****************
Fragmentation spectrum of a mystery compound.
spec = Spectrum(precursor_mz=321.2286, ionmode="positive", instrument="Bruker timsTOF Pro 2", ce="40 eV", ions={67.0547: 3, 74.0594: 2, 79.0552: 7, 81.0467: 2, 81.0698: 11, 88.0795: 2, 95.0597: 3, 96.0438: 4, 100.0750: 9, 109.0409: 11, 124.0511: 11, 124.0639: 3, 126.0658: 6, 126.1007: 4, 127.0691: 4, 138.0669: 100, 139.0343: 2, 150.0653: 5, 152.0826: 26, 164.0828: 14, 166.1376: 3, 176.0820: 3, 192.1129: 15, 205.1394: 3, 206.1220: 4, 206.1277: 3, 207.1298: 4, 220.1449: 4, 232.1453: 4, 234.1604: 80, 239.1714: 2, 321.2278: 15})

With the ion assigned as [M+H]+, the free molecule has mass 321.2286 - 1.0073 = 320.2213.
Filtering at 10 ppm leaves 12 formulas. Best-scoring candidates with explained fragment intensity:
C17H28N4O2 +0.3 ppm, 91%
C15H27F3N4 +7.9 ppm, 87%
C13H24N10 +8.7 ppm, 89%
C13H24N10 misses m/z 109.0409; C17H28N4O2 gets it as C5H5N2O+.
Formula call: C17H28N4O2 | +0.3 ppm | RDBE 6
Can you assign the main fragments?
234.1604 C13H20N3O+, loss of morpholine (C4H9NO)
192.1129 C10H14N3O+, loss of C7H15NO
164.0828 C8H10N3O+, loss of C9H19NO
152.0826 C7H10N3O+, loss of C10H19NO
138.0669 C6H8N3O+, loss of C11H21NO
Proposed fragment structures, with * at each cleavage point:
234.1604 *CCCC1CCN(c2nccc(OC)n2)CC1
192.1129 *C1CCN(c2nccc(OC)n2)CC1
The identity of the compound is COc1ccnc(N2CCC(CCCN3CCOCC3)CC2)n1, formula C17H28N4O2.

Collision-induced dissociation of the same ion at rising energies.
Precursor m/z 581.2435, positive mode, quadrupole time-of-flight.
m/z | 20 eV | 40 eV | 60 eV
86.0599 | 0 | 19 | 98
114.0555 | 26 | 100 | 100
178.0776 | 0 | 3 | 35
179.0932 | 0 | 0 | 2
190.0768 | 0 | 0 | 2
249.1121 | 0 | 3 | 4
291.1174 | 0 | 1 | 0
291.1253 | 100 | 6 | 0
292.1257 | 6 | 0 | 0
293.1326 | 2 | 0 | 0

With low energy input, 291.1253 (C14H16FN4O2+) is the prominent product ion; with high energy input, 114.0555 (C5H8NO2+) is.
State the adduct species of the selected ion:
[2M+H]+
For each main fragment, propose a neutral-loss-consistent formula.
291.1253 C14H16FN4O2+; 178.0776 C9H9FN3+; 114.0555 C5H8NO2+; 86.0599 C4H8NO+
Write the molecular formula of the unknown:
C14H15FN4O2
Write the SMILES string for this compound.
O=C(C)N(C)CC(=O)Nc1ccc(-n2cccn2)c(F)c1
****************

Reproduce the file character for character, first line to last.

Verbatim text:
Fragmentation spectrum of a mystery compound.
spec = Spectrum(precursor_mz=321.2286, ionmode="positive", instrument="Bruker timsTOF Pro 2", ce="40 eV", ions={67.0547: 3, 74.0594: 2, 79.0552: 7, 81.0467: 2, 81.0698: 11, 88.0795: 2, 95.0597: 3, 96.0438: 4, 100.0750: 9, 109.0409: 11, 124.0511: 11, 124.0639: 3, 126.0658: 6, 126.1007: 4, 127.0691: 4, 138.0669: 100, 139.0343: 2, 150.0653: 5, 152.0826: 26, 164.0828: 14, 166.1376: 3, 176.0820: 3, 192.1129: 15, 205.1394: 3, 206.1220: 4, 206.1277: 3, 207.1298: 4, 220.1449: 4, 232.1453: 4, 234.1604: 80, 239.1714: 2, 321.2278: 15})

With the ion assigned as [M+H]+, the free molecule has mass 321.2286 - 1.0073 = 320.2213.
Filtering at 10 ppm leaves 12 formulas. Best-scoring candidates with explained fragment intensity:
C17H28N4O2 +0.3 ppm, 91%
C15H27F3N4 +7.9 ppm, 87%
C13H24N10 +8.7 ppm, 89%
C13H24N10 misses m/z 109.0409; C17H28N4O2 gets it as C5H5N2O+.
Formula call: C17H28N4O2 | +0.3 ppm | RDBE 6
Can you assign the main fragments?
234.1604 C13H20N3O+, loss of morpholine (C4H9NO)
192.1129 C10H14N3O+, loss of C7H15NO
164.0828 C8H10N3O+, loss of C9H19NO
152.0826 C7H10N3O+, loss of C10H19NO
138.0669 C6H8N3O+, loss of C11H21NO
Proposed fragment structures, with * at each cleavage point:
234.1604 *CCCC1CCN(c2nccc(OC)n2)CC1
192.1129 *C1CCN(c2nccc(OC)n2)CC1
The identity of the compound is COc1ccnc(N2CCC(CCCN3CCOCC3)CC2)n1, formula C17H28N4O2.

Collision-induced dissociation of the same ion at rising energies.
Precursor m/z 581.2435, positive mode, quadrupole time-of-flight.
m/z | 20 eV | 40 eV | 60 eV
86.0599 | 0 | 19 | 98
114.0555 | 26 | 100 | 100
178.0776 | 0 | 3 | 35
179.0932 | 0 | 0 | 2
190.0768 | 0 | 0 | 2
249.1121 | 0 | 3 | 4
291.1174 | 0 | 1 | 0
291.1253 | 100 | 6 | 0
292.1257 | 6 | 0 | 0
293.1326 | 2 | 0 | 0

With low energy input, 291.1253 (C14H16FN4O2+) is the prominent product ion; with high energy input, 114.0555 (C5H8NO2+) is.
State the adduct species of the selected ion:
[2M+H]+
For each main fragment, propose a neutral-loss-consistent formula.
291.1253 C14H16FN4O2+; 178.0776 C9H9FN3+; 114.0555 C5H8NO2+; 86.0599 C4H8NO+
Write the molecular formula of the unknown:
C14H15FN4O2
Write the SMILES string for this compound.
O=C(C)N(C)CC(=O)Nc1ccc(-n2cccn2)c(F)c1